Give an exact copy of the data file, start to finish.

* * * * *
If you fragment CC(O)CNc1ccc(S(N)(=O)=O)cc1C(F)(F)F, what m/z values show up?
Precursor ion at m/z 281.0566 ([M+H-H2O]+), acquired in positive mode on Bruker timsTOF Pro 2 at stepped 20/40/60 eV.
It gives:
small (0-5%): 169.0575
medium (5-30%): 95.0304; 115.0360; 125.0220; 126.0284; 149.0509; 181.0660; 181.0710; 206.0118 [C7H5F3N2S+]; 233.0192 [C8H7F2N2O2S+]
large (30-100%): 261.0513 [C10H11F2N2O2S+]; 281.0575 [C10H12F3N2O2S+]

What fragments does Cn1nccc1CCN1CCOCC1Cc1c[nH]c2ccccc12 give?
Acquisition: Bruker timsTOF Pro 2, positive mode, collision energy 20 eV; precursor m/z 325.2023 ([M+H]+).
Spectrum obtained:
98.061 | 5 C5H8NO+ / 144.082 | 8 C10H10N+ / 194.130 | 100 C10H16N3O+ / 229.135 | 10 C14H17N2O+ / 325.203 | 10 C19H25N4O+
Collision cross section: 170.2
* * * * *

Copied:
If you fragment CC(O)CNc1ccc(S(N)(=O)=O)cc1C(F)(F)F, what m/z values show up?
Precursor ion at m/z 281.0566 ([M+H-H2O]+), acquired in positive mode on Bruker timsTOF Pro 2 at stepped 20/40/60 eV.
It gives:
small (0-5%): 169.0575
medium (5-30%): 95.0304; 115.0360; 125.0220; 126.0284; 149.0509; 181.0660; 181.0710; 206.0118 [C7H5F3N2S+]; 233.0192 [C8H7F2N2O2S+]
large (30-100%): 261.0513 [C10H11F2N2O2S+]; 281.0575 [C10H12F3N2O2S+]

What fragments does Cn1nccc1CCN1CCOCC1Cc1c[nH]c2ccccc12 give?
Acquisition: Bruker timsTOF Pro 2, positive mode, collision energy 20 eV; precursor m/z 325.2023 ([M+H]+).
Spectrum obtained:
98.061 | 5 C5H8NO+ / 144.082 | 8 C10H10N+ / 194.130 | 100 C10H16N3O+ / 229.135 | 10 C14H17N2O+ / 325.203 | 10 C19H25N4O+
Collision cross section: 170.2